him the fundamentals and rigorous approach towards programming, including debugging programs. He then progressed into learning the BASIC language. In addition to Geneʹs disposition towards problem solving which attracted Gene towards computers, he also had interest in becoming a ʺdoctorʺ so he started his undergraduate work at Johns Hopkins in 1980 on a degree in Biomedical Engineering. This combined his clinical aspirations with his analytical, research‐oriented, engineering ambitions.
The university setting, including summer jobs, gave Gene experience working on research projects. Even though he spent a lot of time in the lab working on animals, technology was ever present. For example, the research labs had a Radio Shack TRS‐80 computer controlling a dogʹs heart rate. The combination of technology as applied to medical research was fascinating because it was very ʺFrankensteinʺ. Similar to how tinkering with early 8‐bit computers gave Gene the fundamentals of software development, the laboratory he worked in gave him a foundation for medical research which later aided him in his work on clinical trials.
Although he did not use SAS yet, Johns Hopkins and his graduate work at Case Western Reserve University did allow Gene to work with BMPD. This was another statistical software package at the time which allowed him to run statistical models such as on ANOVA, T‐TEST which were in routines similar to SAS PROCs.
The First Job
One of the first jobs that Gene started to work on after his Masters degree in Biomedical Engineering was working as a Data Manager in Los Angeles for a non‐profit organization named Los Angeles Regional Family Planning Council. He worked on projects dealing with clinical trials on contraceptives such as the IUD and non‐latex condoms. Gene worked closely with the data in a role as a DBA/Data Manager using dBase III with tasks such as defining the database structure and setting up data entry screens. He was also introduced to SAS but had limited resources since there were no other SAS programmers in the entire organization. He therefore referred to his manager who had a statistical background, but was limited in SAS knowledge and he also used SAS reference manuals. Gene enjoyed learning programming on his own and purchased additional SAS manuals directly from SAS Institute to teach the SAS language to himself. .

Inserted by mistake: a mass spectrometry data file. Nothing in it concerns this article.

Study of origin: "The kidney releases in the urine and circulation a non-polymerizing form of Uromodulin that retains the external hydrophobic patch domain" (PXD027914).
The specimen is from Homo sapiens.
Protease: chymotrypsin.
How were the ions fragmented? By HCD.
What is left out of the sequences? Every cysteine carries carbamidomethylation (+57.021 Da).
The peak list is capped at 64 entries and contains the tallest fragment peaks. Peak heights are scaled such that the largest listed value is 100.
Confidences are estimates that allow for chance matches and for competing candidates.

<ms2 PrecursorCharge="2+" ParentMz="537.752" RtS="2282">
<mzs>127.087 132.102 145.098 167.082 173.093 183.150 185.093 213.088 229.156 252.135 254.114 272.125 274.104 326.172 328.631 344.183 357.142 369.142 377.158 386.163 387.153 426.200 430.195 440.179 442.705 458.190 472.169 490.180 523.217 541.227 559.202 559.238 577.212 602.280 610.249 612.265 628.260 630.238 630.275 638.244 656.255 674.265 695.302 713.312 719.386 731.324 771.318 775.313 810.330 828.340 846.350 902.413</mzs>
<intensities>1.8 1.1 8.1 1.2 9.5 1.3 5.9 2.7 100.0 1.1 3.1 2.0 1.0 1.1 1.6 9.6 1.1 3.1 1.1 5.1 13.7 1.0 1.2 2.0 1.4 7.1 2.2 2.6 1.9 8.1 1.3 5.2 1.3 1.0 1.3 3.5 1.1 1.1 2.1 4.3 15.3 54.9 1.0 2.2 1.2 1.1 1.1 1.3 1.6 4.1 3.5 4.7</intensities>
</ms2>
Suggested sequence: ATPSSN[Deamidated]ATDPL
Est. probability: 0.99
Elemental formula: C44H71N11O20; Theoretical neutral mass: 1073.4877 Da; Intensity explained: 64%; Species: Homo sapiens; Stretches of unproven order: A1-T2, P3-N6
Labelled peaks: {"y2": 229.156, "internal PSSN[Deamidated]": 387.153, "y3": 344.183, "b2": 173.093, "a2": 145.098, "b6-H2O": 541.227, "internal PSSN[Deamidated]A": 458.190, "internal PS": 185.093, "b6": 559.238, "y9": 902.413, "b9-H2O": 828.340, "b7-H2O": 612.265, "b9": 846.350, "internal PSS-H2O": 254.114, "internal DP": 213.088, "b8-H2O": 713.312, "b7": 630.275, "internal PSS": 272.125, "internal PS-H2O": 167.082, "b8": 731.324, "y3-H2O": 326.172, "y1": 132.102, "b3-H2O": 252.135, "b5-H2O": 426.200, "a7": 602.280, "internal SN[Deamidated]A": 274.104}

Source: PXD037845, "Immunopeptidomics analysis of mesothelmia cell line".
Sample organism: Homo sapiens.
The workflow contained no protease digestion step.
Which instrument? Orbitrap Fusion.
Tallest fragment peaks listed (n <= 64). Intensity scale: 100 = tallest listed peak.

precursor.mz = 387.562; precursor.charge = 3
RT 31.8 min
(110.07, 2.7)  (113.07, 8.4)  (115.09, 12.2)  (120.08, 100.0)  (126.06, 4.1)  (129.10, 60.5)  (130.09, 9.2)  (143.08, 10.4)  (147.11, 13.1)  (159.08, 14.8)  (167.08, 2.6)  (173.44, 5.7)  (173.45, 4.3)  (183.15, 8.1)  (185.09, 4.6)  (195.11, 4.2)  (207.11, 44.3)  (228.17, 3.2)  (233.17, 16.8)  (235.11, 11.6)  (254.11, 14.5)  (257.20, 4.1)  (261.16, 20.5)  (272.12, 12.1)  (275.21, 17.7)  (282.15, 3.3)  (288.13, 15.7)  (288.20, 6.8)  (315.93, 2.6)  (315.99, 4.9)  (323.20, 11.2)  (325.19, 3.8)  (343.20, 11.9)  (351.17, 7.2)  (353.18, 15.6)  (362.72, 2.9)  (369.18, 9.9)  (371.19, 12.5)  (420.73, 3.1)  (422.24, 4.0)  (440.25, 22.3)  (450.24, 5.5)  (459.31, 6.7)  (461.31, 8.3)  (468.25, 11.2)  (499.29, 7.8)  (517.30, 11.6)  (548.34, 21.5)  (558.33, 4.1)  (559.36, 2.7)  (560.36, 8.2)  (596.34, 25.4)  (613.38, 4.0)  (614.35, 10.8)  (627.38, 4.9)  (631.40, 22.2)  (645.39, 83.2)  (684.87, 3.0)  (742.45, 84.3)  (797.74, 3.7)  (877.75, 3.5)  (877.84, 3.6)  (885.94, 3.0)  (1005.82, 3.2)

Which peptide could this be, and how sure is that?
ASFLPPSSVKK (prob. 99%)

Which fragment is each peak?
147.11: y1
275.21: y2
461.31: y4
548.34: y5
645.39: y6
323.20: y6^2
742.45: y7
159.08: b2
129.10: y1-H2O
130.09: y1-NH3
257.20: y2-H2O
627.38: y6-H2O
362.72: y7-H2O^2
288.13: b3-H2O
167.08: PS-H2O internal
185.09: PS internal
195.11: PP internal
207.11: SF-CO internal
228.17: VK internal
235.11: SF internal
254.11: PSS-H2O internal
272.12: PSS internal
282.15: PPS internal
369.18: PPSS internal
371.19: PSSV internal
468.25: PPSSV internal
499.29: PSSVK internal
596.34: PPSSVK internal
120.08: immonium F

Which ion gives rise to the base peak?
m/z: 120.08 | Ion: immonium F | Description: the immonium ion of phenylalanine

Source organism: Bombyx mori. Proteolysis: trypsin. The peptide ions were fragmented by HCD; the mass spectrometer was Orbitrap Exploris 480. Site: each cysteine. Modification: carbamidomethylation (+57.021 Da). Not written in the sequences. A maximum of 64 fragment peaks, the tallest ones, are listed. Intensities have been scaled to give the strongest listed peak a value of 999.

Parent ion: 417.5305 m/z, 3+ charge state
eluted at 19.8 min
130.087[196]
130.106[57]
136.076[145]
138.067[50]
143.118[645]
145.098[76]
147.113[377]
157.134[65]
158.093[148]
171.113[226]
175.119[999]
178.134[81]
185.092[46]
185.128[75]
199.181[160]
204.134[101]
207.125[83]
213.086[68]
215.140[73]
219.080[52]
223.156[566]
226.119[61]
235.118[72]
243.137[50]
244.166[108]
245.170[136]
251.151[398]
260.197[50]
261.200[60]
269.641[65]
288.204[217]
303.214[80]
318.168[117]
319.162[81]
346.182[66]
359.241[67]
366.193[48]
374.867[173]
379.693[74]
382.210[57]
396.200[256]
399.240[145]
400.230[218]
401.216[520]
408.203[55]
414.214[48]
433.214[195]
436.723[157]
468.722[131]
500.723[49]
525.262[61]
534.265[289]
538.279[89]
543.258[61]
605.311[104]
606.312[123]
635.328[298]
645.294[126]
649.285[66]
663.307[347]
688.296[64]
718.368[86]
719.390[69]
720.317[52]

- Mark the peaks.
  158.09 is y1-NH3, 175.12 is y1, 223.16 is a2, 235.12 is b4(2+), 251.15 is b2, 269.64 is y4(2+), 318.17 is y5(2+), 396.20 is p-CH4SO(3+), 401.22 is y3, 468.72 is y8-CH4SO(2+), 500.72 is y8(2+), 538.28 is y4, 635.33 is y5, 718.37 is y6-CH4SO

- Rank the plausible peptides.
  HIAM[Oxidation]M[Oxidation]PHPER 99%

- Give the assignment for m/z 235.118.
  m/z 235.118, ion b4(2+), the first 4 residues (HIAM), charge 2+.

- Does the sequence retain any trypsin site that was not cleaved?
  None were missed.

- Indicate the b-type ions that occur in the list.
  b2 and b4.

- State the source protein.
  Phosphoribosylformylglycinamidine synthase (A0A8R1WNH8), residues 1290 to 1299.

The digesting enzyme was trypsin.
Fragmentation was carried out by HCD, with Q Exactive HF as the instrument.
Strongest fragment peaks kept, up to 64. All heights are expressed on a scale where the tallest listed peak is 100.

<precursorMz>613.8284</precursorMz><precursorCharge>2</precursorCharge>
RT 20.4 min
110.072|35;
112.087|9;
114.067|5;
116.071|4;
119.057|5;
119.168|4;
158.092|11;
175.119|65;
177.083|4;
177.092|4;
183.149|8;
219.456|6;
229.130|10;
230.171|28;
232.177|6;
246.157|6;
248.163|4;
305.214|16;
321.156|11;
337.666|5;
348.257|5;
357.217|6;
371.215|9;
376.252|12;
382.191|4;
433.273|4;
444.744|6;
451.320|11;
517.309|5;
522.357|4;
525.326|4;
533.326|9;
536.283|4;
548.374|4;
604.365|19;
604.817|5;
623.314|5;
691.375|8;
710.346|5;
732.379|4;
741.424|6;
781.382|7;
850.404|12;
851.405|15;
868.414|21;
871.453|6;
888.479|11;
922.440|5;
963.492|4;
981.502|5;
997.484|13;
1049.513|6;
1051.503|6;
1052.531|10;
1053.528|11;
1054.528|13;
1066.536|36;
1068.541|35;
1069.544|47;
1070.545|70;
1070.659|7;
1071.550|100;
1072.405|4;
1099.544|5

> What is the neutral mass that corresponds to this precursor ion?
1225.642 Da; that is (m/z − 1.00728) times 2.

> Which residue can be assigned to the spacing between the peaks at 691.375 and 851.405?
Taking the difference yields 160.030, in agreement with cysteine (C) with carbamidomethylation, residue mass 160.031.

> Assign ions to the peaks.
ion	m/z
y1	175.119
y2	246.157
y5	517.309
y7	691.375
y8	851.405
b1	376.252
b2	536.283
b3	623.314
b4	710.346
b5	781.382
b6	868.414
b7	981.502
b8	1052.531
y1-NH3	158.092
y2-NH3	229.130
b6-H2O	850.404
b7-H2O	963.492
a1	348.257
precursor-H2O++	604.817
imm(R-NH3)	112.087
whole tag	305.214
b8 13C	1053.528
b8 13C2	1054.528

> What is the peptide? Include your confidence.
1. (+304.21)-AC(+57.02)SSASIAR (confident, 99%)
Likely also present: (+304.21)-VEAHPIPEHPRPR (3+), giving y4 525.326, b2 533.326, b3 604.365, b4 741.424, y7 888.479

As a Database Manager, Gene worked closely on data discrepancies such as programming edit checks and the process of transferring data from dBase to SAS via flat ASCII files. Once he had the data in SAS, he was able to generate descriptive statistics using PROC MEANS, FREQ and UNIVARIATE. The programming practices being conducted were not as formally structured as in a typical clinical trial. As a policy, permanent analysis files were never saved, but instead the same SAS program would import the source data, create temporary analysis files, and directly generate statistical reports . At this point, Gene only dabbled in SAS and it had not yet become his main job.
After leaving LA, he moved to the San Francisco Bay Area to work for a medical device company dealing with laser eye surgery named VISX. He sought out this new position as a biomedical engineer, since it matched his college education. Although he did initially accomplish some engineering improvements on their product, his background in working with clinical data ultimately dictated his role at VISX. Since Gene had been working as a data manager, they had placed him in a position working closely with their DOS‐based Paradox database with analysis in SAS. He continued working on the data discrepancy management which was then exported to SAS for analysis. Since this medical device was VISXʹs major product and its major competitor, Summit Technologies, was developing a similar product, there were tremendous timeline pressures to get the data submitted to the FDA for approval and beat their competitor to the open market. So VISX decided to hire SAS consultants to assist in achieving this goal. Although marketing approval for VISXʹs product was virtually completed in Canada and Europe, they were still in the process of getting approval in the USA and therefore were submitting the clinical trial reports to the FDA. Part of Geneʹs responsibilities was to guide the SAS consultants in their job. He was not their formal manager but he worked closely with them since he understood the meaning of the data and had some experience with SAS programming. He could bridge the gap between what topics the statisticians wanted to report on and how SAS programming could accomplish these tasks. This was an eye opening experience in that for the first time, he discovered that there existed such a job where you can program in SAS 100% of the time as a job! This intrigued him since he did not care for the administrative aspect of the jobs he had seen. These SAS consultants would just come in, focus on their work and were not involved in as much meetings or office politics. These guys were ʺdo‐ersʺ not ʺtalkersʺ. They did not have administrative tasks such as dealing with yearly performance reviews and were just there to do a specific job. Gene saw this as a refreshing alternative way of working. He also liked how these consultants had opportunities to experience how different companies operated since they did not stay at one company as long as permanent employees. This variety of work kept these consultants on their toes and prevented them from falling into a rut, with boredom and stagnation.